Hazards of Lent eased by priest's new look at time

March 24, 1994|By JACQUES KELLY

Most tourists don't have the time or the inclination to test London's version of a light rail line, but this transit conveyance shuttles along the northern bank of the River Thames.

One day last week I found myself momentarily stranded at the eastern terminus on a rainy platform overlooking the river, the clipper ship Cutty Sark and the Borough of Greenwich. And, in the distance sat the tower of the astronomical observatory where scientists calculate Greenwich Mean Time. I stood squarely at the Prime Meridian.

The helpful light rail conductor pointed out the landmarks of the neighborhood as I started to chuckle. The whole world sets it clocks based on this convention, but not the house where I was raised.

As a child growing up in an old house on Guilford Avenue, I learned early on to deal with an extended family filled with lovable eccentrics and dominated by strident personalities. The combination worked well because no one took the situation too seriously.

There was, however, one person whose word was considered to be unchallengeable. This was a saintly and unflappable Jesuit priest, the Rev. Aloysius Mack, S.J., a frequent visitor. With his white hair, portly build and reddish face, this small man was a character lifted from the pages of writer G.K. Chesterton.

Father Mack and my grandmother, Lily Rose Monaghan, hit it off very well. He liked to eat and she knew which dishes were his favorites. Lily Rose, by birth a Catholic, never entered a church. Father Mack was not judgmental. They got along famously.

But the priest knew Roman Catholic church law inside and out. He displayed this wisdom with marvelous practicality.

Particularly at this time of the year, as Palm Sunday, Holy Week and Easter approached, Father Mack would lead us through the minefield of dietary restrictions, fasting and rules. His throne was an oak chair at the kitchen table, where he sat, completing the New York Times crossword puzzle in about 15 minutes.

One of the first conventions he suspended was the Greenwich time rule. Back then, this could be an obstacle for those fasting from midnight Saturday in order to receive communion Sunday morning. He made the distinction between Greenwich Mean Time created by man and sidereal time measured by the apparent motion of fixed stars.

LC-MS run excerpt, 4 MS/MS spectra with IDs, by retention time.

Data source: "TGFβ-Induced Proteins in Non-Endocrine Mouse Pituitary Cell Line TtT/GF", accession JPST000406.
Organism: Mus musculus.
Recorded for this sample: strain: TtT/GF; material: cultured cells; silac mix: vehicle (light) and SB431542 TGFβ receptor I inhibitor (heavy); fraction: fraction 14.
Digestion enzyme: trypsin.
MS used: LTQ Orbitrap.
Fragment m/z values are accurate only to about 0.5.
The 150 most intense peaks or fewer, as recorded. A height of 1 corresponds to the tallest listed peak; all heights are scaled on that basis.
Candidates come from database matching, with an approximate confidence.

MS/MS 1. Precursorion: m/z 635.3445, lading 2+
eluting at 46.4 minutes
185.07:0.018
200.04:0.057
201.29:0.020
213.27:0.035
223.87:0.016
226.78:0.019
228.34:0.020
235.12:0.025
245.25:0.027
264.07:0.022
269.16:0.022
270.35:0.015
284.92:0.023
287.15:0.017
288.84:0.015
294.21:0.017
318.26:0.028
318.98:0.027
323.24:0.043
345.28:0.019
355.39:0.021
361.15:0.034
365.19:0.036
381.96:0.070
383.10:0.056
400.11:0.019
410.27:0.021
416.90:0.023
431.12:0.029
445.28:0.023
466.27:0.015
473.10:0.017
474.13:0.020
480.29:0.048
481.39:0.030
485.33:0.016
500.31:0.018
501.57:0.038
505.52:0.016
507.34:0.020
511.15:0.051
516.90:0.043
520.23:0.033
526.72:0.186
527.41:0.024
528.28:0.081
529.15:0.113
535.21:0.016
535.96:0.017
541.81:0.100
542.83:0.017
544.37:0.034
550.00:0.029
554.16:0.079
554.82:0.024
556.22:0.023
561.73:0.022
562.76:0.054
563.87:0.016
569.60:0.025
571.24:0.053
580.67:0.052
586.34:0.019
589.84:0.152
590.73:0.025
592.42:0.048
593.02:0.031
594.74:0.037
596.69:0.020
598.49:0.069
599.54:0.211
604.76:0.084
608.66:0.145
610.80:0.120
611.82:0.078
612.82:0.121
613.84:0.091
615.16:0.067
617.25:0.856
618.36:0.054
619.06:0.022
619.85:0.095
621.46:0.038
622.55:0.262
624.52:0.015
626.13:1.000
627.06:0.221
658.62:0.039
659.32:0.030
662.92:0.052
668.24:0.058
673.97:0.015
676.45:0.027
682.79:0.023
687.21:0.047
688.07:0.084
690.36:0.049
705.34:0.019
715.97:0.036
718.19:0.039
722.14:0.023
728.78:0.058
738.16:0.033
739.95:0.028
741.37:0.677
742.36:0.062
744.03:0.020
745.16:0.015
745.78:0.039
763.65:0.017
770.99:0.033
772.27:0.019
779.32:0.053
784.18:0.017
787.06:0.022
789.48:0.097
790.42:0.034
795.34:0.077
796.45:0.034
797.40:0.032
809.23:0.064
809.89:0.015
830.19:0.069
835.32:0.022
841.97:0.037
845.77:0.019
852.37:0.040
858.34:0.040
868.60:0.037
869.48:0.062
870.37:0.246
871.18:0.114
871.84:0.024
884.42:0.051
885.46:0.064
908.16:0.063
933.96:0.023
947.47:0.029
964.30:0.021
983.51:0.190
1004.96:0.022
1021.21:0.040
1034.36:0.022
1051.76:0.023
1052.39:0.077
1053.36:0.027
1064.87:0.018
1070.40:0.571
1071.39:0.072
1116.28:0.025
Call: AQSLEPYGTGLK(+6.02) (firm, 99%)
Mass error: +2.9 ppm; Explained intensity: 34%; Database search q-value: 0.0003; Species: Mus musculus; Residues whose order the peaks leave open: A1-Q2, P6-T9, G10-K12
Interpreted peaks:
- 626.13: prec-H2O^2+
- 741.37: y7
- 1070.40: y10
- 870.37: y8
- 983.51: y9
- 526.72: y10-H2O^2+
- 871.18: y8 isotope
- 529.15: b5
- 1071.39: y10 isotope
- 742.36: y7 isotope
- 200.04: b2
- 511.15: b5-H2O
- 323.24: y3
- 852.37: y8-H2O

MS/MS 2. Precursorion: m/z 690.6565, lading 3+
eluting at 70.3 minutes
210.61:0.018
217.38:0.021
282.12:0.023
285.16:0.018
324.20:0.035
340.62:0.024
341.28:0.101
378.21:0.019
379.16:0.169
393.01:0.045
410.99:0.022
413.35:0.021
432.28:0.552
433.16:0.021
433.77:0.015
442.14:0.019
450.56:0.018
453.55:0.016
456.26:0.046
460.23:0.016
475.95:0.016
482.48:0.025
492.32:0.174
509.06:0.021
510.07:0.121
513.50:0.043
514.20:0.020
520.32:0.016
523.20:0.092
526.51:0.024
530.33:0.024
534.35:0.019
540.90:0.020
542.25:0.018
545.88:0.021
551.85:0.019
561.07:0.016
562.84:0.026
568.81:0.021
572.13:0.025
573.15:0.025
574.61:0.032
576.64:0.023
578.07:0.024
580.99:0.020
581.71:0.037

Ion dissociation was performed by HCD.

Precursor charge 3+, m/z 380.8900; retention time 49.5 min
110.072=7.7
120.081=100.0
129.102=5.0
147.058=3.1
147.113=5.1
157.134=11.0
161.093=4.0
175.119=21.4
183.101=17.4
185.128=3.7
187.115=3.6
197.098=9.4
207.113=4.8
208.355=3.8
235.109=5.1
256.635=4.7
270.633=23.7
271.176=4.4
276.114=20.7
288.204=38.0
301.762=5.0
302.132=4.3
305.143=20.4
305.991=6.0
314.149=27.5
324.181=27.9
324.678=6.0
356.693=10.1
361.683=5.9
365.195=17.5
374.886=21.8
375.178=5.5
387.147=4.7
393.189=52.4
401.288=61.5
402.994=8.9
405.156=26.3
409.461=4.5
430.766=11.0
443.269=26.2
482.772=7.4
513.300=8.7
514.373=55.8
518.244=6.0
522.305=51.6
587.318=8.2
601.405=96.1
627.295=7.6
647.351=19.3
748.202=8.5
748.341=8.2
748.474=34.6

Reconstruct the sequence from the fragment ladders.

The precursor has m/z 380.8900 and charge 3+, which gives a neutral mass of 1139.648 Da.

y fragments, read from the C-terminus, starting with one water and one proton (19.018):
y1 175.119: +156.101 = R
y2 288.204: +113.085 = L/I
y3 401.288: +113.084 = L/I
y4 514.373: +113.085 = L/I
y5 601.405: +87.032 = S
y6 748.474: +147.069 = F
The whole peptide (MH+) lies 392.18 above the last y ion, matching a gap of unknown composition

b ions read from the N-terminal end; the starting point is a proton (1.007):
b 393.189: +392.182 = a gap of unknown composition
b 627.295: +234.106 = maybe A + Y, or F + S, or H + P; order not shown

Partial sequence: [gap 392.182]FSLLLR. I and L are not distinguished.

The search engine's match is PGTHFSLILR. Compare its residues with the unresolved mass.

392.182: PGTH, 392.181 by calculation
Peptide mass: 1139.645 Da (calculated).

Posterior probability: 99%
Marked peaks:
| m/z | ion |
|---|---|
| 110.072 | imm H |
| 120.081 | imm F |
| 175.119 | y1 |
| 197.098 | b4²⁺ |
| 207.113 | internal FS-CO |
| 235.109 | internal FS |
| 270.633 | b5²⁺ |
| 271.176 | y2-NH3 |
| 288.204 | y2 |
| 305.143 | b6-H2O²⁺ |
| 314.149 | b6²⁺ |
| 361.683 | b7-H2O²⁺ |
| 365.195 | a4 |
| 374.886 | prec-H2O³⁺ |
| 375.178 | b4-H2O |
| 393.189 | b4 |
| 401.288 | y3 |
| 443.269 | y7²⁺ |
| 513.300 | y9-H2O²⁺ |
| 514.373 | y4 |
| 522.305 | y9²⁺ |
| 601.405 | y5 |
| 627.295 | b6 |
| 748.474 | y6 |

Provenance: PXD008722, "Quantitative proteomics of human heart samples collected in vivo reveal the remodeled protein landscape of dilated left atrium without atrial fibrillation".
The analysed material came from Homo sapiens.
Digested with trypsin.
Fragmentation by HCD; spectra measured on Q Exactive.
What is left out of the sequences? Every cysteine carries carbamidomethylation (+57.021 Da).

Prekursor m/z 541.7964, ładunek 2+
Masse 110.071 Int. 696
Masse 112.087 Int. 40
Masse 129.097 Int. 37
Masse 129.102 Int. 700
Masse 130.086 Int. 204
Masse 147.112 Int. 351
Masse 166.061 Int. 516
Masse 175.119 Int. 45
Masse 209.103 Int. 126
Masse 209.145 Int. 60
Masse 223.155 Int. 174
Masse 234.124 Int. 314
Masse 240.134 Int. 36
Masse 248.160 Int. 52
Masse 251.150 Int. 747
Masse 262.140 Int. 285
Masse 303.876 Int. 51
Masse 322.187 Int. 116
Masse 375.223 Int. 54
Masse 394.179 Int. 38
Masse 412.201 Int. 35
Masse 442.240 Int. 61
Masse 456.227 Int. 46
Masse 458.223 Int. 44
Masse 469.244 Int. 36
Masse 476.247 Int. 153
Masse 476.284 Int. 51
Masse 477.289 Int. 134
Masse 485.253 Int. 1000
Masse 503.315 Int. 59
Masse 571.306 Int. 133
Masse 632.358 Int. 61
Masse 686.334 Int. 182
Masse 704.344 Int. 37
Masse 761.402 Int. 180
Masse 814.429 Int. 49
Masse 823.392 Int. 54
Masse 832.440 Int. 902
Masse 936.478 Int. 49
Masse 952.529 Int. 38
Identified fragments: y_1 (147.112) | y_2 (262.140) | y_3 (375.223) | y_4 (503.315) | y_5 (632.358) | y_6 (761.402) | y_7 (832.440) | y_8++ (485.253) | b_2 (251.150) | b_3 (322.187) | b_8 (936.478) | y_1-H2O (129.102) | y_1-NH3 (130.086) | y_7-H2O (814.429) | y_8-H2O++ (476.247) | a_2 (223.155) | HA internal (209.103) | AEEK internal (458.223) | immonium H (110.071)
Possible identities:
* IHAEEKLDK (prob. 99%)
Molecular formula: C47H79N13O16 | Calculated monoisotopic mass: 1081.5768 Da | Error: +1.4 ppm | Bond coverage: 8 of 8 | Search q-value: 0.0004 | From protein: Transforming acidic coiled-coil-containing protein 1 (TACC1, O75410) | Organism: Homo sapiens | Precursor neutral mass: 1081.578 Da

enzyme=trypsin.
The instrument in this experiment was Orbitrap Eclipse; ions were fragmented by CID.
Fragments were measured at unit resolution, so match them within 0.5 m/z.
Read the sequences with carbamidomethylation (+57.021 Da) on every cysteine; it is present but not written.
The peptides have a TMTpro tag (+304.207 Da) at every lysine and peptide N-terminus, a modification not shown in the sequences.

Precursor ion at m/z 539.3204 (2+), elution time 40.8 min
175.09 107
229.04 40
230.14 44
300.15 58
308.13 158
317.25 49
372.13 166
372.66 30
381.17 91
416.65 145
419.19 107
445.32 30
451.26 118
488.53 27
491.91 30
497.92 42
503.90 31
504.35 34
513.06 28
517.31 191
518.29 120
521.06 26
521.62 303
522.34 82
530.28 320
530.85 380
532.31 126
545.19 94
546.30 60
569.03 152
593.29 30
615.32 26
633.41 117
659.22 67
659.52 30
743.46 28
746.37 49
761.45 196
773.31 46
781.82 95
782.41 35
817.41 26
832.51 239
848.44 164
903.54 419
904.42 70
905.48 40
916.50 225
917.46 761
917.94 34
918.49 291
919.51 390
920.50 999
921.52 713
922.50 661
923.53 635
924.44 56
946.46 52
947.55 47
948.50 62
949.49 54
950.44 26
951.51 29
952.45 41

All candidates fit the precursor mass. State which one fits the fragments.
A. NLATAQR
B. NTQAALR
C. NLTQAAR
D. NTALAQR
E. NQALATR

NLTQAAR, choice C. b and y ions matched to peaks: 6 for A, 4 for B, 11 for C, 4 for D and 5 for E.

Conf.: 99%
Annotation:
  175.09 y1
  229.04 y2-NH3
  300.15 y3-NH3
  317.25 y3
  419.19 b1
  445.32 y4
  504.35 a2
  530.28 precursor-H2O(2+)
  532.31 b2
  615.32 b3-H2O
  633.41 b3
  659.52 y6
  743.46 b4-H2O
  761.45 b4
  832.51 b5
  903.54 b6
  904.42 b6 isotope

As an 8-year-old, I was never completely sure what it all meant. In Baltimore, the learned cleric advised, you had an extra six minutes to down a Coke before sidereal midnight. And at other times of the year, you had an extra 15 minutes beyond what stingy Greenwich permitted.

This was all very important, because Lily Rose's kitchen was never closed. She had some fast-proof dishes ready that beat the Vatican at its own game.

Her soups, bubbling on the old Oriole-brand kitchen range, were especially delicious. And because these soups constituted light meals, they would be perfect under Lenten fasting rules.

One of her favorites was an aromatic lentil soup that filled the house with the scent of bay leaf. It took the edge off a rainy and raw March evening.

Lily's vegetable soup was also hearty and filling. I can see her at a Belair Market meat counter asking the butcher for a few extra soup bones (marrow included) for this soup.

The most outstanding was her noodle soup. Her German mother taught her to make spaetzle but she never called it that. It was just noodle soup. She mixed the egg and flour, the principal ingredients, in a big crockery bowl. She then rolled out that mixture on a sheet of cold Tennessee marble.

The rolling pin and the flour mixture kicked up a room-sized tornado of dust. She dried her sheets of noodles -- they really looked like irregular islands of dough -- over the kitchen radiator. Late in the afternoon, she cut the dried dough into strips for immersion into the soup kettle.

On certain days, however, my grandmother's casual inattention to Lenten rules presented a problem. Was it legal to eat lentil made with a ham bone?

If Father Mack were visiting, she'd give him a knowing wink, then seek his advice. "Eat the soup," he would say; "one bone never constitutes substantial matter."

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